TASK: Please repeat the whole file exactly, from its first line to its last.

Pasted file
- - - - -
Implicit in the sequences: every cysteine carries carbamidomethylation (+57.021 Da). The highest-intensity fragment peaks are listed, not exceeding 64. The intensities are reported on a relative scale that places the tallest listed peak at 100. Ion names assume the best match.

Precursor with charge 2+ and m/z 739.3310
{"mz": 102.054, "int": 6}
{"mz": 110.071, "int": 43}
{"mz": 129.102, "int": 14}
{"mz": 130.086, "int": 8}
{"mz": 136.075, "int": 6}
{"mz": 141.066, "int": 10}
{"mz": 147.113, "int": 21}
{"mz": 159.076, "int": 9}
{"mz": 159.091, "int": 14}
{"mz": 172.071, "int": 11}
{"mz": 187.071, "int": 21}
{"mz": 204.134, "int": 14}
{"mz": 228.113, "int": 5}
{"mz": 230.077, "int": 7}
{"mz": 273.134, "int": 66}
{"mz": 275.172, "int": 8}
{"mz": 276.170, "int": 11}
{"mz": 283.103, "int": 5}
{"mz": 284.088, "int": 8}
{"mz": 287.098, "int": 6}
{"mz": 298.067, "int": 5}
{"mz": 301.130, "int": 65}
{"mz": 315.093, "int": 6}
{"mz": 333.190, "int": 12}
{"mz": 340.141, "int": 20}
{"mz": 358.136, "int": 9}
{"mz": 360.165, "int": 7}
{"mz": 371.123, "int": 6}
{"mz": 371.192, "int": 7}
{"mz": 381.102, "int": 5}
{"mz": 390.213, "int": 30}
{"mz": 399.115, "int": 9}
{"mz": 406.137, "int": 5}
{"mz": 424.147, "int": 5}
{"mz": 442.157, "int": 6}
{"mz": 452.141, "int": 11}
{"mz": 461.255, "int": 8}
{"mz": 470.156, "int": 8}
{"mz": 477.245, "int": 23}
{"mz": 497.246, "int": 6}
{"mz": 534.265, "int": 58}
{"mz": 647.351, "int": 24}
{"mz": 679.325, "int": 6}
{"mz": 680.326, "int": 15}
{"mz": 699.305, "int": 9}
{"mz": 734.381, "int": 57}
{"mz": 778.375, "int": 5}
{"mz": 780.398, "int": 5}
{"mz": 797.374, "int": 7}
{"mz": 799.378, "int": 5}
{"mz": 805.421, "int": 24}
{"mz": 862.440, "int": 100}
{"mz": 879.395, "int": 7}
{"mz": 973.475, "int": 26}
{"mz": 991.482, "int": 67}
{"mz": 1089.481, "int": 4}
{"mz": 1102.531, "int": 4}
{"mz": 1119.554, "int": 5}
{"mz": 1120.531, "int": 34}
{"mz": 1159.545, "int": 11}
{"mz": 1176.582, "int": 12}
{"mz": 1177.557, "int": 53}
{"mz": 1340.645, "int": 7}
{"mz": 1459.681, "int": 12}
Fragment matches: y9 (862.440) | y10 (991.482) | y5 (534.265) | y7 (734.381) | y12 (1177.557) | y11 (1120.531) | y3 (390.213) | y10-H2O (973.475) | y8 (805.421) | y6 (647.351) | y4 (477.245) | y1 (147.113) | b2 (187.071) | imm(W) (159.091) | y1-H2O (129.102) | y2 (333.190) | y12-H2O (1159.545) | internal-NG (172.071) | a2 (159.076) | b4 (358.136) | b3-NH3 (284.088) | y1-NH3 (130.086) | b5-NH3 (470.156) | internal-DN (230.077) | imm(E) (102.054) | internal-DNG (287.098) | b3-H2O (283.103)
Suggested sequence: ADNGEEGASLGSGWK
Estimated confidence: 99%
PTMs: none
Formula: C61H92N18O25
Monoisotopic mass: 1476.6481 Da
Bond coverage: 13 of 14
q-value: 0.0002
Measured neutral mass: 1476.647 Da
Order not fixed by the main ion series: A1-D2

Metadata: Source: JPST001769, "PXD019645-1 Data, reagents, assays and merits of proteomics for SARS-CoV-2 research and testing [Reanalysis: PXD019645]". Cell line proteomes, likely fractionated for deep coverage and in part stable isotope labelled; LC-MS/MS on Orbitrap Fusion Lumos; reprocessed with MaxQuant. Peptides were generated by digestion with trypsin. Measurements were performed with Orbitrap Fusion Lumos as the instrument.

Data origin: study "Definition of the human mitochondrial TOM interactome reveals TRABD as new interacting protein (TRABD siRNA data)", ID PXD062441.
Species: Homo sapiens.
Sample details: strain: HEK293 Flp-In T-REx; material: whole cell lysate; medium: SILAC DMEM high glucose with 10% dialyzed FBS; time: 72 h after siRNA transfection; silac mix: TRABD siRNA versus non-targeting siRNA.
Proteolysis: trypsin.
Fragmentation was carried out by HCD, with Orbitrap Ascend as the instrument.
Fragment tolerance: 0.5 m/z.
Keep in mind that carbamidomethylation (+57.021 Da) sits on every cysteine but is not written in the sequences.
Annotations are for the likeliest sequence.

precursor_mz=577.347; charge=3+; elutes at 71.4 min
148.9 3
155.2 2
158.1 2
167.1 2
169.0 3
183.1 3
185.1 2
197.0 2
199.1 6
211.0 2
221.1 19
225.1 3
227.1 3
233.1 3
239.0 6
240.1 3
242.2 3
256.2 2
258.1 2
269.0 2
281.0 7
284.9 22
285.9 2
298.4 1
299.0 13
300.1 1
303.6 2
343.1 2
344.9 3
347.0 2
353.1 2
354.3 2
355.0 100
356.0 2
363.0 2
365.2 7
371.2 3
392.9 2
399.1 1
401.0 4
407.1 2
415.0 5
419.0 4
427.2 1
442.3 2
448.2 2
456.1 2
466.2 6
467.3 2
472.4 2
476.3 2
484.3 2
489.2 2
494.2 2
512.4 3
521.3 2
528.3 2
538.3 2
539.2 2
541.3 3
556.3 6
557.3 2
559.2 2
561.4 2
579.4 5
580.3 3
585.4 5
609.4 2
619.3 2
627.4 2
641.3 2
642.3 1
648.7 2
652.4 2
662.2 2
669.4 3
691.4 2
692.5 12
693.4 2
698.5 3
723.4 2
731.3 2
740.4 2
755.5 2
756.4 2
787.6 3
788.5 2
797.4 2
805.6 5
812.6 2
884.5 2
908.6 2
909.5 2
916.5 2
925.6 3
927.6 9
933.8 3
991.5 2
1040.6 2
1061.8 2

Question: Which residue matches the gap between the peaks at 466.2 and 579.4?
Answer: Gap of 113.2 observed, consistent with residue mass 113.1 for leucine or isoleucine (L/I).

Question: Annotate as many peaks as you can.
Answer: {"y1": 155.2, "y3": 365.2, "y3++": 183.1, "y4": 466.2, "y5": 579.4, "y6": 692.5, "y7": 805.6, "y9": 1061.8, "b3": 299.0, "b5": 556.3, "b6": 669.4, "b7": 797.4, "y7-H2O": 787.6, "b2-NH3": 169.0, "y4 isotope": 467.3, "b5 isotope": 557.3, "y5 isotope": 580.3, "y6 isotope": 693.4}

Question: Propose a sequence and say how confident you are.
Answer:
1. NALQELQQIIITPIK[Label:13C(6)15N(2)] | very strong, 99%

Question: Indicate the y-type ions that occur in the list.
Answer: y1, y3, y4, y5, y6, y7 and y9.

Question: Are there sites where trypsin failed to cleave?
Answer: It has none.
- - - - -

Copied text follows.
Implicit in the sequences: every cysteine carries carbamidomethylation (+57.021 Da). The highest-intensity fragment peaks are listed, not exceeding 64. The intensities are reported on a relative scale that places the tallest listed peak at 100. Ion names assume the best match.

Precursor with charge 2+ and m/z 739.3310
{"mz": 102.054, "int": 6}
{"mz": 110.071, "int": 43}
{"mz": 129.102, "int": 14}
{"mz": 130.086, "int": 8}
{"mz": 136.075, "int": 6}
{"mz": 141.066, "int": 10}
{"mz": 147.113, "int": 21}
{"mz": 159.076, "int": 9}
{"mz": 159.091, "int": 14}
{"mz": 172.071, "int": 11}
{"mz": 187.071, "int": 21}
{"mz": 204.134, "int": 14}
{"mz": 228.113, "int": 5}
{"mz": 230.077, "int": 7}
{"mz": 273.134, "int": 66}
{"mz": 275.172, "int": 8}
{"mz": 276.170, "int": 11}
{"mz": 283.103, "int": 5}
{"mz": 284.088, "int": 8}
{"mz": 287.098, "int": 6}
{"mz": 298.067, "int": 5}
{"mz": 301.130, "int": 65}
{"mz": 315.093, "int": 6}
{"mz": 333.190, "int": 12}
{"mz": 340.141, "int": 20}
{"mz": 358.136, "int": 9}
{"mz": 360.165, "int": 7}
{"mz": 371.123, "int": 6}
{"mz": 371.192, "int": 7}
{"mz": 381.102, "int": 5}
{"mz": 390.213, "int": 30}
{"mz": 399.115, "int": 9}
{"mz": 406.137, "int": 5}
{"mz": 424.147, "int": 5}
{"mz": 442.157, "int": 6}
{"mz": 452.141, "int": 11}
{"mz": 461.255, "int": 8}
{"mz": 470.156, "int": 8}
{"mz": 477.245, "int": 23}
{"mz": 497.246, "int": 6}
{"mz": 534.265, "int": 58}
{"mz": 647.351, "int": 24}
{"mz": 679.325, "int": 6}
{"mz": 680.326, "int": 15}
{"mz": 699.305, "int": 9}
{"mz": 734.381, "int": 57}
{"mz": 778.375, "int": 5}
{"mz": 780.398, "int": 5}
{"mz": 797.374, "int": 7}
{"mz": 799.378, "int": 5}
{"mz": 805.421, "int": 24}
{"mz": 862.440, "int": 100}
{"mz": 879.395, "int": 7}
{"mz": 973.475, "int": 26}
{"mz": 991.482, "int": 67}
{"mz": 1089.481, "int": 4}
{"mz": 1102.531, "int": 4}
{"mz": 1119.554, "int": 5}
{"mz": 1120.531, "int": 34}
{"mz": 1159.545, "int": 11}
{"mz": 1176.582, "int": 12}
{"mz": 1177.557, "int": 53}
{"mz": 1340.645, "int": 7}
{"mz": 1459.681, "int": 12}
Fragment matches: y9 (862.440) | y10 (991.482) | y5 (534.265) | y7 (734.381) | y12 (1177.557) | y11 (1120.531) | y3 (390.213) | y10-H2O (973.475) | y8 (805.421) | y6 (647.351) | y4 (477.245) | y1 (147.113) | b2 (187.071) | imm(W) (159.091) | y1-H2O (129.102) | y2 (333.190) | y12-H2O (1159.545) | internal-NG (172.071) | a2 (159.076) | b4 (358.136) | b3-NH3 (284.088) | y1-NH3 (130.086) | b5-NH3 (470.156) | internal-DN (230.077) | imm(E) (102.054) | internal-DNG (287.098) | b3-H2O (283.103)
Suggested sequence: ADNGEEGASLGSGWK
Estimated confidence: 99%
PTMs: none
Formula: C61H92N18O25
Monoisotopic mass: 1476.6481 Da
Bond coverage: 13 of 14
q-value: 0.0002
Measured neutral mass: 1476.647 Da
Order not fixed by the main ion series: A1-D2

Metadata: Source: JPST001769, "PXD019645-1 Data, reagents, assays and merits of proteomics for SARS-CoV-2 research and testing [Reanalysis: PXD019645]". Cell line proteomes, likely fractionated for deep coverage and in part stable isotope labelled; LC-MS/MS on Orbitrap Fusion Lumos; reprocessed with MaxQuant. Peptides were generated by digestion with trypsin. Measurements were performed with Orbitrap Fusion Lumos as the instrument.

Data origin: study "Definition of the human mitochondrial TOM interactome reveals TRABD as new interacting protein (TRABD siRNA data)", ID PXD062441.
Species: Homo sapiens.
Sample details: strain: HEK293 Flp-In T-REx; material: whole cell lysate; medium: SILAC DMEM high glucose with 10% dialyzed FBS; time: 72 h after siRNA transfection; silac mix: TRABD siRNA versus non-targeting siRNA.
Proteolysis: trypsin.
Fragmentation was carried out by HCD, with Orbitrap Ascend as the instrument.
Fragment tolerance: 0.5 m/z.
Keep in mind that carbamidomethylation (+57.021 Da) sits on every cysteine but is not written in the sequences.
Annotations are for the likeliest sequence.

precursor_mz=577.347; charge=3+; elutes at 71.4 min
148.9 3
155.2 2
158.1 2
167.1 2
169.0 3
183.1 3
185.1 2
197.0 2
199.1 6
211.0 2
221.1 19
225.1 3
227.1 3
233.1 3
239.0 6
240.1 3
242.2 3
256.2 2
258.1 2
269.0 2
281.0 7
284.9 22
285.9 2
298.4 1
299.0 13
300.1 1
303.6 2
343.1 2
344.9 3
347.0 2
353.1 2
354.3 2
355.0 100
356.0 2
363.0 2
365.2 7
371.2 3
392.9 2
399.1 1
401.0 4
407.1 2
415.0 5
419.0 4
427.2 1
442.3 2
448.2 2
456.1 2
466.2 6
467.3 2
472.4 2
476.3 2
484.3 2
489.2 2
494.2 2
512.4 3
521.3 2
528.3 2
538.3 2
539.2 2
541.3 3
556.3 6
557.3 2
559.2 2
561.4 2
579.4 5
580.3 3
585.4 5
609.4 2
619.3 2
627.4 2
641.3 2
642.3 1
648.7 2
652.4 2
662.2 2
669.4 3
691.4 2
692.5 12
693.4 2
698.5 3
723.4 2
731.3 2
740.4 2
755.5 2
756.4 2
787.6 3
788.5 2
797.4 2
805.6 5
812.6 2
884.5 2
908.6 2
909.5 2
916.5 2
925.6 3
927.6 9
933.8 3
991.5 2
1040.6 2
1061.8 2

Question: Which residue matches the gap between the peaks at 466.2 and 579.4?
Answer: Gap of 113.2 observed, consistent with residue mass 113.1 for leucine or isoleucine (L/I).

Question: Annotate as many peaks as you can.
Answer: {"y1": 155.2, "y3": 365.2, "y3++": 183.1, "y4": 466.2, "y5": 579.4, "y6": 692.5, "y7": 805.6, "y9": 1061.8, "b3": 299.0, "b5": 556.3, "b6": 669.4, "b7": 797.4, "y7-H2O": 787.6, "b2-NH3": 169.0, "y4 isotope": 467.3, "b5 isotope": 557.3, "y5 isotope": 580.3, "y6 isotope": 693.4}

Question: Propose a sequence and say how confident you are.
Answer:
1. NALQELQQIIITPIK[Label:13C(6)15N(2)] | very strong, 99%

Question: Indicate the y-type ions that occur in the list.
Answer: y1, y3, y4, y5, y6, y7 and y9.

Question: Are there sites where trypsin failed to cleave?
Answer: It has none.